Maybe like this.

    current decadalized rates:

    15-year – .17 ℃ per decade
    13-year – .22 ℃ per decade
    11-year – .28 ℃ per decade
    9-year – .44 ℃ per decade
    7-year – .50 ℃ per decade
    5-year – .96 ℃ per decade
    3-year- 1.20 ℃ per decade

  42. The spike in global temperatures from the 2015/2016 El Nino has caused some to declare the warming slowdown to be over. This is not necessarily the case; we will need at least another 5 years of observations to determine whether the slowdown is over and warming resumes at a pace of at least 0.2°C/decade, or whether the slowdown will continue for another decade or two.

    The recent ten thousand years has had cycles that are a thousand years with a lot of variation of different length cycles. Five years of observations will not prove anything for the long term cycles. Temperatures will stay inside the same bounds as it has been in for ten thousand years and it will change inside the bounds as it responds to all of the forcing factors that have any influence. Actual data from the records of actual earth data is the best model output we can use. We have simple and complicated models and no one seems to have a model that really works. We must toss out all the models, go back to real data and try to understand it better so that a model can be developed that is better. Some climate scientists have said that all climate models are wrong, but some are useful. I suggest that any model that is based on assumptions that produce output that does not match real data is much, much worse than totally useless.

  43. Harry Twinotter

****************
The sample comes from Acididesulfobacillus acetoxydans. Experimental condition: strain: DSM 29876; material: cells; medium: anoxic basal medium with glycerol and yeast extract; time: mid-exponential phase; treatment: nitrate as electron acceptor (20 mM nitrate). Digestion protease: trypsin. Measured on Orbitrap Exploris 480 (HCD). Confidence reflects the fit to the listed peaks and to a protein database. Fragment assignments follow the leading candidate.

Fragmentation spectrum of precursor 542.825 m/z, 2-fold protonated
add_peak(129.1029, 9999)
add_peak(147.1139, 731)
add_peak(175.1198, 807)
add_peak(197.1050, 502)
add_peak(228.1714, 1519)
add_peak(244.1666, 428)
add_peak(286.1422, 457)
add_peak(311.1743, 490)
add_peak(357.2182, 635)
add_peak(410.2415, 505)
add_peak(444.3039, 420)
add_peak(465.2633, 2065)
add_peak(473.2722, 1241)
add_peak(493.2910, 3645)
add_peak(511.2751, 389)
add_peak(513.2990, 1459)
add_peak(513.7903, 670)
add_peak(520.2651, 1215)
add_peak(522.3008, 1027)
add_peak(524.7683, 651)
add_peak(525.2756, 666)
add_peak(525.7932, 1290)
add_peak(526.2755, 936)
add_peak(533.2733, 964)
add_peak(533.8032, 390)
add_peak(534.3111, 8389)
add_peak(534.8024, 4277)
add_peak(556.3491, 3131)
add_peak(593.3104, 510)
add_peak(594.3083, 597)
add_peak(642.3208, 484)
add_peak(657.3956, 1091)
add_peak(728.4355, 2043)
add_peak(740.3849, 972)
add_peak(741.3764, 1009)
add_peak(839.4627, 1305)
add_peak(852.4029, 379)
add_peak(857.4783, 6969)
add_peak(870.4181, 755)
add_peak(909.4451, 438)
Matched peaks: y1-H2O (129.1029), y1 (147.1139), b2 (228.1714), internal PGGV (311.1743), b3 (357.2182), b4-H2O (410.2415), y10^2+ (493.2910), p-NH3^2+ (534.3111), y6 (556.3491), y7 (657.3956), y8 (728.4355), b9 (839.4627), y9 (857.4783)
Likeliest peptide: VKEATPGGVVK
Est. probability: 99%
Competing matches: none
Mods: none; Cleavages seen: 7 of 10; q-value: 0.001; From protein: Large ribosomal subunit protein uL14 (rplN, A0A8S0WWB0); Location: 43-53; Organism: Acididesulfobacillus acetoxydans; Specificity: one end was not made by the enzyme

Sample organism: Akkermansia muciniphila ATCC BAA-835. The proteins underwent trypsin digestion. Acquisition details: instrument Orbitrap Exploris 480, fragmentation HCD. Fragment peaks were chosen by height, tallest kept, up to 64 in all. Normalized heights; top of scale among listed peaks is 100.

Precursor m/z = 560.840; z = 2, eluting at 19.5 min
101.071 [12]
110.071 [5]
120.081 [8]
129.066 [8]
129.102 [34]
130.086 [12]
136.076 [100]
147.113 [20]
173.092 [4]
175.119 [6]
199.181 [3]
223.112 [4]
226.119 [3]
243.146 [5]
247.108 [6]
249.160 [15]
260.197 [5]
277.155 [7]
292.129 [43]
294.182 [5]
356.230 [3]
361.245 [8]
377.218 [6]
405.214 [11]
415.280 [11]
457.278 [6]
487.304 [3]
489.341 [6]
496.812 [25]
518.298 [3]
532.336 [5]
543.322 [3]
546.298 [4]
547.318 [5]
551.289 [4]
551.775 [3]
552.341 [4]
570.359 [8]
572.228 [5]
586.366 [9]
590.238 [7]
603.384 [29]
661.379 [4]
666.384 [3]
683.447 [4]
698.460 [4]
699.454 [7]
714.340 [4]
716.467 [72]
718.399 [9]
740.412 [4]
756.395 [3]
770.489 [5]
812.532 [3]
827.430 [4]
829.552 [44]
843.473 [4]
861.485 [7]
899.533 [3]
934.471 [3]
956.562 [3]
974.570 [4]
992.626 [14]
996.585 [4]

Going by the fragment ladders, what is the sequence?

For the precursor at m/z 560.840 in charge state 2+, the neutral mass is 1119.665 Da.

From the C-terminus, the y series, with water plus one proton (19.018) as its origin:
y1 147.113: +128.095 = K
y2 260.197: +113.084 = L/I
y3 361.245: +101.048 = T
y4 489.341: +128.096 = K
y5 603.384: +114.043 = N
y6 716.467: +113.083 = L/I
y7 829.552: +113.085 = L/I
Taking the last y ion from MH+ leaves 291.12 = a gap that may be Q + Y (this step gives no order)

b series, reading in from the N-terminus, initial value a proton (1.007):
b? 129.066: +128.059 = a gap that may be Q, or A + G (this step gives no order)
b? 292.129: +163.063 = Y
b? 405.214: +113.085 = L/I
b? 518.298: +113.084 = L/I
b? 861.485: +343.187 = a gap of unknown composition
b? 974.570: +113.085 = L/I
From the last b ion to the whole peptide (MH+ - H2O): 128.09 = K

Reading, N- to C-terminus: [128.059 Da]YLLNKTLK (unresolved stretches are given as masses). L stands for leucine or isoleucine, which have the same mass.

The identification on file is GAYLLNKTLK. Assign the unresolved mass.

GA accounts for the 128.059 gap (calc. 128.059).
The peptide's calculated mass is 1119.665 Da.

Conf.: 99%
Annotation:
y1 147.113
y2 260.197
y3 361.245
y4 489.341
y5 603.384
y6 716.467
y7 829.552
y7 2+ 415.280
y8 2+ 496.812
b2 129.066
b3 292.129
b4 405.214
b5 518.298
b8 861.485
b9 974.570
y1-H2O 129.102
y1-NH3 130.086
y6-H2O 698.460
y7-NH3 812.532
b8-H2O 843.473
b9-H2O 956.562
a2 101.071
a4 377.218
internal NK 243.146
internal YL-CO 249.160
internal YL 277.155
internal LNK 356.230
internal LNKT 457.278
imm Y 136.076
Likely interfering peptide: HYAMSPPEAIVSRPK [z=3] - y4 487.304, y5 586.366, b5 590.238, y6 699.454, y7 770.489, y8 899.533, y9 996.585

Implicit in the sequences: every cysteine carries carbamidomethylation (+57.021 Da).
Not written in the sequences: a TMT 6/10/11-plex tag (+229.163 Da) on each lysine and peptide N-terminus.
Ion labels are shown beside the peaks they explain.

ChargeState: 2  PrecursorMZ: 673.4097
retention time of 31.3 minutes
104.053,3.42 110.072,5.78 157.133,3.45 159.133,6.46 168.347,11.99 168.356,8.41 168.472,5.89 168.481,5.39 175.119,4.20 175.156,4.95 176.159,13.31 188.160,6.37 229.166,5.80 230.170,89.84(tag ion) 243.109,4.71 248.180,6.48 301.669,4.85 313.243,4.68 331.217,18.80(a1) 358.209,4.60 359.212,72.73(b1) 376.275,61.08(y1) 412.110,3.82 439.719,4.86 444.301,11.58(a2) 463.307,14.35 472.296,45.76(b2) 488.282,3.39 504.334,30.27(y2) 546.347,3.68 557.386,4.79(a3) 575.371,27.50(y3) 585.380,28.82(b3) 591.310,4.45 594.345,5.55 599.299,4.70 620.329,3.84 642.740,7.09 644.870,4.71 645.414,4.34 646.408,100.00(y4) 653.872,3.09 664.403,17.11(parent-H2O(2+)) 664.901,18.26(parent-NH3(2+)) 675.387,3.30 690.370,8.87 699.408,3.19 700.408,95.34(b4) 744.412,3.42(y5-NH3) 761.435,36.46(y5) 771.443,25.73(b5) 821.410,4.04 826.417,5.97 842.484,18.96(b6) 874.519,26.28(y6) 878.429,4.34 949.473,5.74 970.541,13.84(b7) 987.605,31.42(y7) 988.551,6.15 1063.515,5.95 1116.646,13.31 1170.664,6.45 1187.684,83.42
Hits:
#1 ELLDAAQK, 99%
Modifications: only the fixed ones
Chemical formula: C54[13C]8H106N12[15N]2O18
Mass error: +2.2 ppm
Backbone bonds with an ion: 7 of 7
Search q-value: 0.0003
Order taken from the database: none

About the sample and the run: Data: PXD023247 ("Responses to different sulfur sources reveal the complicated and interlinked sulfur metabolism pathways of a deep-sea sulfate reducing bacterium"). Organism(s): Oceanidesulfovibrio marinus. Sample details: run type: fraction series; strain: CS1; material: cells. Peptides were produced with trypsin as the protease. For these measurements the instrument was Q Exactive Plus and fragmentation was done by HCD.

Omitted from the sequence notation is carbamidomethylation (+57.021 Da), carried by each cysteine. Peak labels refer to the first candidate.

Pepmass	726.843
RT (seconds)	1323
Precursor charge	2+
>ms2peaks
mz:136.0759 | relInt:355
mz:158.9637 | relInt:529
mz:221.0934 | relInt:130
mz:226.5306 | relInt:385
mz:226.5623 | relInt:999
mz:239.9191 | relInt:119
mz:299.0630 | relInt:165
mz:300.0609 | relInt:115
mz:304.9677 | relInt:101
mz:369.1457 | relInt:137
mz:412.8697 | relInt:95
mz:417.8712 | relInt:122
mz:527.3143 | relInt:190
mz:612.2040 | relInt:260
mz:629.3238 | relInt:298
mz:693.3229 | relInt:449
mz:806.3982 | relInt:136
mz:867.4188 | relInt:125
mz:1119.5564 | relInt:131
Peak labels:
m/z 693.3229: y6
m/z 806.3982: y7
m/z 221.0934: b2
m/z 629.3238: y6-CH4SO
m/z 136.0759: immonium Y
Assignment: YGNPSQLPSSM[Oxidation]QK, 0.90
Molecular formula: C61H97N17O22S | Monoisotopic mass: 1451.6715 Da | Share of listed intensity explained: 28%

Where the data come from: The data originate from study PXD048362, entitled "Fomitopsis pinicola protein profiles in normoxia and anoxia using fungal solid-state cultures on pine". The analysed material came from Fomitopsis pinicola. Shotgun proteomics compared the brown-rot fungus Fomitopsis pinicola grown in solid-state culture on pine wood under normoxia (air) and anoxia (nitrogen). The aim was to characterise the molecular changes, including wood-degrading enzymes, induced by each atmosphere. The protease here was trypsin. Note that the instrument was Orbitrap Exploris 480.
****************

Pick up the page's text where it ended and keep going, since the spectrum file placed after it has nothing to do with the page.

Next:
At last, a science post to look at. My gut feel is the slowdown (taken on face value) has something to do with heat being subducted into the oceans – this would cause unforced cooling? Agreed, it will take 5 or 10 years of data to confirm and calculate any new trend in Global Mean Temperature.

  44. “could persist, due to internal variability cooling, through 2020, 2025 or 2030 with probabilities 16%, 11%, and 6%, respectively”

    In other words, rapid warming are likely to resume with probabilities of 84%, 89%, and 94% respectively.

  45. Also “tamino” recently thinks about Knutson et al. https://tamino.wordpress.com/2016/12/01/prolonging-a-non-slowdown-in-global-warming/ . He concludes:”I consider its many, and very serious, flaws to be telling evidence that the whole “slowdown” idea was misguided from the very start.”
    He thinks he makes a strong argument that there is not a real discontinuity in the warming with his own adjusted records:

    Unfortunately he investigates his own data not very close. The record goes from 1951 to 2015 and I calculated 15 years long moving trends of the ENSO, Solar and vulcano adjusted GMST of the 4 records ( not NOAA because there is used the same SST-analyses as in GISS):

    As Nic Lewis pointed out: The clearly visible slowdown also in Taminos adjusted records after 2000 is NOT the result of ENSO ( it’s removed by Tamino). It also can’t be due to a reduced radiative forcing, the only probibly possibility seems to be the internal variability, perhaps mostly due to the AMO . So IMO the data set of Tamino is a strong confirmation for one of the key sentences of Knudson et al.:
    “Nonetheless, if CMIP5 models overestimate the TCR (forced warming rate), internal climate variability may have also played a significant role in the late 20th century global warming.”

  46. My basic case for why global cooling may set if the solar criteria I have called for is attained.

    First I want to state my bottom line is each of my solar parameters if reached should effect the amount of radiation reaching the earths surface and or change the albedo, modified by the geo magnetic field of the earth.